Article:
My current research interests are all related to the application of genetic concepts and methodologies to the elucidation of the pathobiology of aging in humans and other mammals. There are two broad areas of interest: 1) Genetic and epigenetic regulation of stochastic variations in gene expression within homologous somatic cells, their expanding age-related drifts, and their relationship to the quasi-stochastic distributions of a wide range of geriatric pathologies. 2) The discovery of novel genetic loci mutations at which result in segmental progeroid syndromes that are operationally referred to as Atypical Werner Syndrome. These studies are expedited by the establishment of an International Registry of Werner syndrome in our laboratory.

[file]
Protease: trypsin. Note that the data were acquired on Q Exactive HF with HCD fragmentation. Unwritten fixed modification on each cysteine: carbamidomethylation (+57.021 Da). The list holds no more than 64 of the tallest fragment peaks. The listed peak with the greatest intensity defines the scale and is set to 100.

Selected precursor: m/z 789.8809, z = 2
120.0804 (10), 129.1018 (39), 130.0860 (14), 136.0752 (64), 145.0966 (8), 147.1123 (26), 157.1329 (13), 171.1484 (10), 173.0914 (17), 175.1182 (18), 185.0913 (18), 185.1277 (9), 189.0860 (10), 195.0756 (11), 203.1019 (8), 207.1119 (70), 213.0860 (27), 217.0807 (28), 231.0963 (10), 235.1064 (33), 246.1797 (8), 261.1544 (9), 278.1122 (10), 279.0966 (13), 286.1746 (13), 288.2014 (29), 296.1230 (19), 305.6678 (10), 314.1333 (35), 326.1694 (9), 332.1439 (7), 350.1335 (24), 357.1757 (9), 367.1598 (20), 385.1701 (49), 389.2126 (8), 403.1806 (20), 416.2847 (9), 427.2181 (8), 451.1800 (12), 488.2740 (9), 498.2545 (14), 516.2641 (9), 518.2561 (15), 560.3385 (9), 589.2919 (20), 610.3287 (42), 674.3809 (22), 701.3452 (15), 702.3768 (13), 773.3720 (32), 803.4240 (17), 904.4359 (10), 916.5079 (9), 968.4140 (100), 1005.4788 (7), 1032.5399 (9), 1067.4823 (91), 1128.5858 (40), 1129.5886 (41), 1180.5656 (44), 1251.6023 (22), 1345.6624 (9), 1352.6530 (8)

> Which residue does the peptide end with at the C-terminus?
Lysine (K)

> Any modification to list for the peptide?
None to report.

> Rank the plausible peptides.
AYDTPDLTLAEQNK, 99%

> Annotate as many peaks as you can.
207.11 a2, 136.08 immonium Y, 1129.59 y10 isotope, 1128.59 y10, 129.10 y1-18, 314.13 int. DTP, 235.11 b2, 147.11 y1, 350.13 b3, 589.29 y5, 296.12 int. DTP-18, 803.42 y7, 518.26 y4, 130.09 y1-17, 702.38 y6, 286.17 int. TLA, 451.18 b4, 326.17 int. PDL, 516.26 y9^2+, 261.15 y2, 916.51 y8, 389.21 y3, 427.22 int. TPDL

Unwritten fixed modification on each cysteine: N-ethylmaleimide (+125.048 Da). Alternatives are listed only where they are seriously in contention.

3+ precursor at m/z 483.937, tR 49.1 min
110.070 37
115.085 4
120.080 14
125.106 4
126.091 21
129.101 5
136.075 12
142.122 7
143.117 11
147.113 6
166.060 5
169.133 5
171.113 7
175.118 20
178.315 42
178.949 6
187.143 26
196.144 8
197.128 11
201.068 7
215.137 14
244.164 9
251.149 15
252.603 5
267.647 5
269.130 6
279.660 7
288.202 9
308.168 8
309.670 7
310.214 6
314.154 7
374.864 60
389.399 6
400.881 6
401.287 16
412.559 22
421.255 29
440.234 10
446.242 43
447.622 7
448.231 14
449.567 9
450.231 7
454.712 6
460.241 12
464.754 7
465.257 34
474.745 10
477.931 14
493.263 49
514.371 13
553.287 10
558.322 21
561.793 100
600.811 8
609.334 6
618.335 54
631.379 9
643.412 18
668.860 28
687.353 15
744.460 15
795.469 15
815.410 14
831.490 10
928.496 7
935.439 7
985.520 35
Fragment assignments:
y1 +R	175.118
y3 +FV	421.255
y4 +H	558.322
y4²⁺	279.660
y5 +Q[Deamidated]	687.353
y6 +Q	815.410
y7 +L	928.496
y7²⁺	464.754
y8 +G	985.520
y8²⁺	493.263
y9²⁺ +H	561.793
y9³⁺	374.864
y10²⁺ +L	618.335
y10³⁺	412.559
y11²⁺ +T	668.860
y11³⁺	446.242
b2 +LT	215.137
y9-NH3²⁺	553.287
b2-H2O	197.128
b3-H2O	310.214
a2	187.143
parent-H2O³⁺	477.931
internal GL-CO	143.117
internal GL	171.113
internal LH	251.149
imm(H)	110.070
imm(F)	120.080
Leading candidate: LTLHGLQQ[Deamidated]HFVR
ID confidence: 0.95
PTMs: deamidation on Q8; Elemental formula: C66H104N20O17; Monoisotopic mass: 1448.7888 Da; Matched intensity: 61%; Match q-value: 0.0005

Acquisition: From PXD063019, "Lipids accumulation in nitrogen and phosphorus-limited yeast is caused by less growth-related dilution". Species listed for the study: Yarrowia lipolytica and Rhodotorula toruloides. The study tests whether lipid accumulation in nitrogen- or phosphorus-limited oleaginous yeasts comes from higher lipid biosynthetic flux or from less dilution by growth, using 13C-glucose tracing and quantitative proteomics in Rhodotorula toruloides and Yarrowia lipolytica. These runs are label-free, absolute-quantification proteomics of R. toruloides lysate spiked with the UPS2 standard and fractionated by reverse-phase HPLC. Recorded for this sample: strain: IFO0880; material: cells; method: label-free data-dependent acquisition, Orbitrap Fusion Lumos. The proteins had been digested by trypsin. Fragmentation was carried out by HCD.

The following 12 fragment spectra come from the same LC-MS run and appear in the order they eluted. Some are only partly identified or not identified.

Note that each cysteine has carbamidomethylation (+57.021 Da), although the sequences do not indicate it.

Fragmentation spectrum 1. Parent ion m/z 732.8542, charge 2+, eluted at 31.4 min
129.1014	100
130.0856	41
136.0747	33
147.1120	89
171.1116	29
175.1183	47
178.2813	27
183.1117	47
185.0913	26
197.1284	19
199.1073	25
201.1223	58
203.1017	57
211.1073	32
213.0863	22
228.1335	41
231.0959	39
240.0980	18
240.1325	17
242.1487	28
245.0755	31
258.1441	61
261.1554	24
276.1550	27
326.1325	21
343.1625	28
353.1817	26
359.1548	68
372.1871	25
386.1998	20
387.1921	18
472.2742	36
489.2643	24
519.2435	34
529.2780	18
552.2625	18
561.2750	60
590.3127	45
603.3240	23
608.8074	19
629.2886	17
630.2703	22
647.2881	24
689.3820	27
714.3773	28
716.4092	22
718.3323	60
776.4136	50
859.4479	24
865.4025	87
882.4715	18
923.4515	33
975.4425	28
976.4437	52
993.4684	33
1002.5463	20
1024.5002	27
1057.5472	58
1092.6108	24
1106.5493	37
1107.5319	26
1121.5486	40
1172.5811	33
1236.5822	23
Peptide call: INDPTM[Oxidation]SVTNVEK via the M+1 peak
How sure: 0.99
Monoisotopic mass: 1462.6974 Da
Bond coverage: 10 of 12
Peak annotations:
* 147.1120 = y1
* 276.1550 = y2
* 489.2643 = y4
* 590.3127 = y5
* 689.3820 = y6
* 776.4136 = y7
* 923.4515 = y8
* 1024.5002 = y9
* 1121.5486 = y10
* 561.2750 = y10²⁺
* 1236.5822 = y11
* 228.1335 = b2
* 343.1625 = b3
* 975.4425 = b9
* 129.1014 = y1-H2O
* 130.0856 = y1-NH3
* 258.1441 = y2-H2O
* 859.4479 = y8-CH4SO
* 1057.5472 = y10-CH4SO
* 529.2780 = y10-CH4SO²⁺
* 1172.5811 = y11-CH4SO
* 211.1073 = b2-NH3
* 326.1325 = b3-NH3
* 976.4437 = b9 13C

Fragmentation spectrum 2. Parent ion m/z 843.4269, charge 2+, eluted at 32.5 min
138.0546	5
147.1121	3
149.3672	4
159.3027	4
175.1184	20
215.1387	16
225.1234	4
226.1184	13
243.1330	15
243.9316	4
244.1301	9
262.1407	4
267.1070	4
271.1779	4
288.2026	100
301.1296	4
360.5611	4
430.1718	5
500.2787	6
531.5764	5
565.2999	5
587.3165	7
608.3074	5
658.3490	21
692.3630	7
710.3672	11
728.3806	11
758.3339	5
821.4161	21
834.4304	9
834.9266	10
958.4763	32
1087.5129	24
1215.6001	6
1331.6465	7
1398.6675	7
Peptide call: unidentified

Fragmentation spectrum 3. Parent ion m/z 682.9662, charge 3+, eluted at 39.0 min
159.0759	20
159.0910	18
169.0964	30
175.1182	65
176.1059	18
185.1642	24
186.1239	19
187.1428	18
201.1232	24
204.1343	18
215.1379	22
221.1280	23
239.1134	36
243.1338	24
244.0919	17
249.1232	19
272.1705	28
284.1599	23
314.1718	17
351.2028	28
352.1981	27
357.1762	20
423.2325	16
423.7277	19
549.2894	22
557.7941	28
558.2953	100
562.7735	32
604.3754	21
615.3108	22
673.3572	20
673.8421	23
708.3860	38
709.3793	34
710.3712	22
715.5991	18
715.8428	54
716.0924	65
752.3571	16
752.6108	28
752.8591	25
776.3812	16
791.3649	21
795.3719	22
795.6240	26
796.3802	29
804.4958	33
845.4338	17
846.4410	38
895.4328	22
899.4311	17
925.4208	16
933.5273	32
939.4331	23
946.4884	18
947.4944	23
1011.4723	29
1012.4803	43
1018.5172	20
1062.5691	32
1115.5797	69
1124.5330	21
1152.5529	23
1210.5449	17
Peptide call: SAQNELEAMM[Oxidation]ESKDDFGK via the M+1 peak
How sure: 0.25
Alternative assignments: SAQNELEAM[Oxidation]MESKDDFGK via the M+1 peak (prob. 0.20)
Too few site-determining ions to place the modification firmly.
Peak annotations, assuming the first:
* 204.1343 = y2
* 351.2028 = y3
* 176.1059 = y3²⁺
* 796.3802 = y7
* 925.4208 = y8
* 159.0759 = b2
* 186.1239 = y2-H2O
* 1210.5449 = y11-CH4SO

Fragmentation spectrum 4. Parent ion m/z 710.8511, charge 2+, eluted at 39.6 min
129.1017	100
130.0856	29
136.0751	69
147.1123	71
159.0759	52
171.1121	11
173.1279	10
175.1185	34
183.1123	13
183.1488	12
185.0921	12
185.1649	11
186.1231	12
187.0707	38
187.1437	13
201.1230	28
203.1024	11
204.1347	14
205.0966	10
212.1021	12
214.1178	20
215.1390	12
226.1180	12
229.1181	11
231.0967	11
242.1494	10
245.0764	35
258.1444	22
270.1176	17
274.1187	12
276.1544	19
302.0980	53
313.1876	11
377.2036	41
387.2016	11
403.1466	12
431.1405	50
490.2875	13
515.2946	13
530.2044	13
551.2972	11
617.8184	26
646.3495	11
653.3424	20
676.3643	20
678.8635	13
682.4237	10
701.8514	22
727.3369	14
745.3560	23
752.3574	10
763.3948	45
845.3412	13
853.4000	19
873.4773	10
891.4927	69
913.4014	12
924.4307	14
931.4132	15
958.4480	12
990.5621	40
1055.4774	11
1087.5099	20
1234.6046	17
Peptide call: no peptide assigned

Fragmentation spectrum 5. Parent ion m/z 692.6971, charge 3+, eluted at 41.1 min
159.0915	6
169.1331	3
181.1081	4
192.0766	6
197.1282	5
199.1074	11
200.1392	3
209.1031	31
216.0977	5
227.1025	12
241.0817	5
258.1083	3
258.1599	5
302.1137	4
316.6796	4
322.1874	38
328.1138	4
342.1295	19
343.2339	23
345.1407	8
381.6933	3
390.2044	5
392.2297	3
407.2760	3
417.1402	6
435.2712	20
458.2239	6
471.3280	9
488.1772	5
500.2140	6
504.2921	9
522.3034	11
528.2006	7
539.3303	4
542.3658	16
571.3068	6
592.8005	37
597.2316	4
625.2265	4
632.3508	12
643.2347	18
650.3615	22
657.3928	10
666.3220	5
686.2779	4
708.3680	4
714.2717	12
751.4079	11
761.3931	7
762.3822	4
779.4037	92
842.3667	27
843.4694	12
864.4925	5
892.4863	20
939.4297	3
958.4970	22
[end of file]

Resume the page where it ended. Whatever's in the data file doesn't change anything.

Kaeberlein M, Rabinovitch PS, Martin GM. Healthy aging: The ultimate preventative medicine. Science. 2015 Dec 4;350(6265):1191-3.
Lessel D et al. POLD1 Germline Mutations in Patients Initially Diagnosed with Werner Syndrome. Hum Mutat. 2015 Nov;36(11):1070-9.
Lessel D et al. Mutations in SPRTN cause early onset hepatocellular carcinoma, genomic instability and progeroid features. Nat Genet. 2014 Nov;46(11):1239-44.
Saha B, Cypro A, Martin GM, Oshima J. Rapamycin decreases DNA damage accumulation and enhances cell growth of WRN-deficient human fibroblasts. Aging Cell. 2014 Jun;13(3):573-5.
Martin GM. The biology of aging: 1985-2010 and beyond. FASEB J. 2011 Nov;25(11):3756-62.
Martin GM. Stochastic modulations of the pace and patterns of ageing: impacts on quasi-stochastic distributions of multiple geriatric pathologies. Mech Ageing Dev. 2012 Apr;133(4):107-11.